It took a while for the plains of Puglia to be replaced with increasingly large hills. It was getting late, so we used our Campercontact application to find the next town with a parking area for motorhomes.
It was a steep and torturous climb up to the top of this town, but it was worth all the effort – though, the effort was mostly Gunter’s. We were parked in a beautiful medieval town, right under the ruins of an old castle. We needed groceries for dinner, so went for a quick walk through the town, which honestly looked like it hasn’t changed much since it was built, however many hundreds of years ago. Judging by the confused looks of the locals, they probably don’t get many tourists.
It wasn’t possible to visit the ruins without a prior appointment – and a large group. So, I settled for the second best option, and view from our little dronecino. I loved it, and the town, stretched thin along a steep slither of mountain. I love it when we get days like this, instead of the all too frequent car parks with no view.
We didn’t get up to a lot this morning. The weather was a little grim, and it seems we’re fair weather tourists. Suddenly seeing grey skies after weeks of sunshine was a bit of a shock.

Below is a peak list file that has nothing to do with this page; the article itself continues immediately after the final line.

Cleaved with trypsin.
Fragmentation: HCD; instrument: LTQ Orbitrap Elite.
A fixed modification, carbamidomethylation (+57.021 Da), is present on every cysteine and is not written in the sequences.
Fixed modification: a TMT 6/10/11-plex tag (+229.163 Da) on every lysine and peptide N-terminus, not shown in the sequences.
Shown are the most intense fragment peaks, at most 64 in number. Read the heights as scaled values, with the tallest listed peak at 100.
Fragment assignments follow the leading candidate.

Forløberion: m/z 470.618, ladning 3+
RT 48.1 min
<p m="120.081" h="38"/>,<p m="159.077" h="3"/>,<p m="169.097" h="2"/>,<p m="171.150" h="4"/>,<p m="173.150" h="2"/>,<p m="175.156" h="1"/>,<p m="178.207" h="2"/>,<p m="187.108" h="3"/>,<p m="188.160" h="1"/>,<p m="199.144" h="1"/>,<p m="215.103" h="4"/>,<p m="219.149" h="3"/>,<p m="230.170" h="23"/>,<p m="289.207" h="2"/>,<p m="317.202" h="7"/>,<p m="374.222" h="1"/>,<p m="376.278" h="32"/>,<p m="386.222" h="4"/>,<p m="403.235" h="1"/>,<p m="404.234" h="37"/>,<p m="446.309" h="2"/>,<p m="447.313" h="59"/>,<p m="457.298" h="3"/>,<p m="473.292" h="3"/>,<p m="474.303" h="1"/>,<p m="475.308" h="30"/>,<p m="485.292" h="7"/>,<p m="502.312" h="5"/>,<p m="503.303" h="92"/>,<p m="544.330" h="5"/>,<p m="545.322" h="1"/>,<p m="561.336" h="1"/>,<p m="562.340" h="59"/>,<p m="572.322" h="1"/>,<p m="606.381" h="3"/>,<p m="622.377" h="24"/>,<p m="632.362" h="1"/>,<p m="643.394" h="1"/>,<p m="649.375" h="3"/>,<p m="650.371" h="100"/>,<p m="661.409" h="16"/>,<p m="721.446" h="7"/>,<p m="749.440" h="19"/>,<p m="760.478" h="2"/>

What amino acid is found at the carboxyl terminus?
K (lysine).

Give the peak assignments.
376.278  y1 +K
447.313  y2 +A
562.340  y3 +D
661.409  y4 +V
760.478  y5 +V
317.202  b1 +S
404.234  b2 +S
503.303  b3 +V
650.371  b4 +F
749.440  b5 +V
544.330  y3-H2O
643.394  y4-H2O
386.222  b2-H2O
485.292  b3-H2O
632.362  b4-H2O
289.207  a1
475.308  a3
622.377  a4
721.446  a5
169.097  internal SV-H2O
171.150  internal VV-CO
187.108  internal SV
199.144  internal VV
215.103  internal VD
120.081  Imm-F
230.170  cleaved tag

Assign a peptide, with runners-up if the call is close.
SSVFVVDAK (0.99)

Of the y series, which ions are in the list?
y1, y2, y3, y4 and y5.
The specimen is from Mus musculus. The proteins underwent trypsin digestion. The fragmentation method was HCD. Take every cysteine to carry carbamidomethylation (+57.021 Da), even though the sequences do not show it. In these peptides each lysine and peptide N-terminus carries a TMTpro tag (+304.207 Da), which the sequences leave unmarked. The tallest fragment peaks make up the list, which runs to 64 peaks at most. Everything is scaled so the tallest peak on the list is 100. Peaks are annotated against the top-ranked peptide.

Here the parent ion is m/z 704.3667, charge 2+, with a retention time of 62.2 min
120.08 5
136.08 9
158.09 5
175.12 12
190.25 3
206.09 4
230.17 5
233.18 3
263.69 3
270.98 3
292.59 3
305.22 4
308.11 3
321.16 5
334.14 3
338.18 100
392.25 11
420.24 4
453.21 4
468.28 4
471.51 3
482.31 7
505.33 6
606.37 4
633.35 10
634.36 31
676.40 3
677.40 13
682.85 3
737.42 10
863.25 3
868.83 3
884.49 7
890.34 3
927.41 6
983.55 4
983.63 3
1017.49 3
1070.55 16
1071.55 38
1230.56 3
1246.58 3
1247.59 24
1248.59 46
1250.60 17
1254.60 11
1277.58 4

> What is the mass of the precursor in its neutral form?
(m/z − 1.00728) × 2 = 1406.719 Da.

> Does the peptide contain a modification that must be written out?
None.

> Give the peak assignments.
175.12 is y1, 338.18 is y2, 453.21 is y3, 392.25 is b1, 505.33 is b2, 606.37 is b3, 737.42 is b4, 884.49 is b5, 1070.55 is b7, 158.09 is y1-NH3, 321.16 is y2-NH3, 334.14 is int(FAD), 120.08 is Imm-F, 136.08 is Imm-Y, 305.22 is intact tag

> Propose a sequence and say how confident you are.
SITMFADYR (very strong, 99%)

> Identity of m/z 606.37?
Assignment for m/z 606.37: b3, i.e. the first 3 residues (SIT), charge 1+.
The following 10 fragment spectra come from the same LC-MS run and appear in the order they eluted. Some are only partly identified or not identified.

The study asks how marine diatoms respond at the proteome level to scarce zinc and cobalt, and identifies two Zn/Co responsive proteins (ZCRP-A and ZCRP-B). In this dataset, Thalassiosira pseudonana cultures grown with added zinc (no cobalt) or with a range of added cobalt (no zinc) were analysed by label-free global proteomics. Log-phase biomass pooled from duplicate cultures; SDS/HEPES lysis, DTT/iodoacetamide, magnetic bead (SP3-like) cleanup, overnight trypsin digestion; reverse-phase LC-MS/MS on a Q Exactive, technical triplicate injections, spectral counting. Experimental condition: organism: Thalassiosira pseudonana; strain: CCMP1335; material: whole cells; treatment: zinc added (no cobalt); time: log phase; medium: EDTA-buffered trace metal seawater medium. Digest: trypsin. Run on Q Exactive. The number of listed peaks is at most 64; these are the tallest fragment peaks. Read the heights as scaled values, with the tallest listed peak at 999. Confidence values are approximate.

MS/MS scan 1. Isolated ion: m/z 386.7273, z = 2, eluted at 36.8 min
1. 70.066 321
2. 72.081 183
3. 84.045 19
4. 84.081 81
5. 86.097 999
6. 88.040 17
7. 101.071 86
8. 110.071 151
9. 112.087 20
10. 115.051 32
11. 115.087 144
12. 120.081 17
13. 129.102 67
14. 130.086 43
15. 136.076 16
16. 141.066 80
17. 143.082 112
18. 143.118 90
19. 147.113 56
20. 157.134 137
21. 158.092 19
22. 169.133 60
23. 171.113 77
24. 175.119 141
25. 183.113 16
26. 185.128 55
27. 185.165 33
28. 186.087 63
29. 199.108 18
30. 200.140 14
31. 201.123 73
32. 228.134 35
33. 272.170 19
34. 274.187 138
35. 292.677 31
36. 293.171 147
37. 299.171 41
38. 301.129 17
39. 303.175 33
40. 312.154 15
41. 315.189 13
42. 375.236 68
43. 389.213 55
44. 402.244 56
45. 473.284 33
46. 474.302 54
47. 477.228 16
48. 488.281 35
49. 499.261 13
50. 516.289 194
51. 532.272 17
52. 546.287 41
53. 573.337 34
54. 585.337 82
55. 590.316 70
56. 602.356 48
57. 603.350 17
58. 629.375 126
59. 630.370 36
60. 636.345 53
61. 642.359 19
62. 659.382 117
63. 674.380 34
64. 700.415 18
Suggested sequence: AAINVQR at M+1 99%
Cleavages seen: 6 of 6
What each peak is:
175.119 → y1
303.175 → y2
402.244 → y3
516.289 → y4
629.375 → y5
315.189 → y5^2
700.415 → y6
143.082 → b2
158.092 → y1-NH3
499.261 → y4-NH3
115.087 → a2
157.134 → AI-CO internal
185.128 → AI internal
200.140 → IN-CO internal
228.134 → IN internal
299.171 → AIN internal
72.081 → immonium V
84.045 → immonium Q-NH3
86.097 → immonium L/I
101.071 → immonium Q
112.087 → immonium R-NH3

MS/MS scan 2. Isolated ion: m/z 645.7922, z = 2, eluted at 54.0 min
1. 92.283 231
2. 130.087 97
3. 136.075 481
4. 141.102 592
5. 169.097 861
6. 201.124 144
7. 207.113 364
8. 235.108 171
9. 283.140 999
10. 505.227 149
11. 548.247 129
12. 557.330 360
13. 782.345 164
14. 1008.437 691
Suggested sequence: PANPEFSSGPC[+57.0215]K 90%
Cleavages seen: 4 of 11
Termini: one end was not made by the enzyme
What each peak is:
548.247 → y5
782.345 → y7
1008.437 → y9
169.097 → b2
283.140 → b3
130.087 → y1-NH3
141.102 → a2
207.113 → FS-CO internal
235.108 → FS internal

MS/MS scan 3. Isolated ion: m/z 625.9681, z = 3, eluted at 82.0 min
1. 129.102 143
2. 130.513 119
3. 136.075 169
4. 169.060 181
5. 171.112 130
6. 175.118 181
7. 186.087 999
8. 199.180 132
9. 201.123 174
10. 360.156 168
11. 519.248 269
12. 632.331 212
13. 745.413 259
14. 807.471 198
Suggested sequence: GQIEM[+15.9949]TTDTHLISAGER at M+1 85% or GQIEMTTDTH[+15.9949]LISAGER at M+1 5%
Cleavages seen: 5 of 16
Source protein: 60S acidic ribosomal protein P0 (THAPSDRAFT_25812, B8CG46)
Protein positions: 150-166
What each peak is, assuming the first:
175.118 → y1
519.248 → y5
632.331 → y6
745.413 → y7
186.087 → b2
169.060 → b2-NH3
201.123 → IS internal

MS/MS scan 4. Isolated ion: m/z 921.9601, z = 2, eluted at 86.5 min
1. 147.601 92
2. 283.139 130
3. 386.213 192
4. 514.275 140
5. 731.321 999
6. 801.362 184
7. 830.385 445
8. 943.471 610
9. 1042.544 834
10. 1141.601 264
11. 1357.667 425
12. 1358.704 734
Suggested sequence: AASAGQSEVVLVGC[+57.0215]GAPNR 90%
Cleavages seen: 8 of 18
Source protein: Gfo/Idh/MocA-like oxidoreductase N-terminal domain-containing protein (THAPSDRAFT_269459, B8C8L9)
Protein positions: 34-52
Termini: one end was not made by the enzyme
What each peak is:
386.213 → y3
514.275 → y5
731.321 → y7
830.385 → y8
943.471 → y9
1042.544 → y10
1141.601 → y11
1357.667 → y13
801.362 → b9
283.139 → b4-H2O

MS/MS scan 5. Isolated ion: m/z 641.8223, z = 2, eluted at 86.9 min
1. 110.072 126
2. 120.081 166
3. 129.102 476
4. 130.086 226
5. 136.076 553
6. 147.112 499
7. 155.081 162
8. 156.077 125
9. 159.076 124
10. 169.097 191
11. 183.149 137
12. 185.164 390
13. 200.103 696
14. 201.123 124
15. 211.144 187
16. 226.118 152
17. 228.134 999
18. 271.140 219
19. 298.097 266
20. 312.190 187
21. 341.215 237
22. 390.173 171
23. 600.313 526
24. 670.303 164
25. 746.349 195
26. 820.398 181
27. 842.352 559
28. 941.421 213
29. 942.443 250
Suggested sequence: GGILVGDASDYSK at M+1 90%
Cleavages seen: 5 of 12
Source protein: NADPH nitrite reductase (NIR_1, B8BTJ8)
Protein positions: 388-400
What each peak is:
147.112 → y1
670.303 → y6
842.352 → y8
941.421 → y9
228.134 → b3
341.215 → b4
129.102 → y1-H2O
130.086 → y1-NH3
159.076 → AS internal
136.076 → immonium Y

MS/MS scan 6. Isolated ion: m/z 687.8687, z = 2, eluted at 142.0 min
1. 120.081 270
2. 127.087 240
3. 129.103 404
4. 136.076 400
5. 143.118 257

As we drove further into the mountains in Molise, we were both amazed at how much it reminded us of Hokkaido. It was lusciously green and wild – you could almost say overgrown. The sunny, yet still grey and overcast skies were also all too common in Hokkaido.
That illusion disappeared as soon we saw the mountain top towns that were everywhere in this area. There were so many that we stopped trying to find a place to pull over for photos of them. It was nearly impossible to find places to pull over anyway – well, at least not a safe place to pull over, plenty of others will just stop and block the road…
Barrea and Scanno
The road took us through the hilltop towns of Barrea and Scanno, which were just about as beautiful as the photos make them look. They were certainly no strangers to tourism, and an unfriendly a place to bring a motorhome. We managed to stop in a few places for quick photos of the wonderful medieval towns, with their terracotta rooves, and uniform stone walls.
As we continued down the valley from Scanno, passing the small but beautiful lake, the valley tightened into a canyon, which continued to tighten and tighten, like a vice. It was stunning driving, with large drops over to the side of the tight corners. You already know why there are no photos.
This green mountainous landscape, dotted with hilltop villages continued on and on as we drove towards Tuscany. I’d liked to have hiked one of the larger mountains in the region, but the weather was set to worsen, and not only am I a fair weather tourist, I’m also a fair weather hiker – very much a fair weather hiker.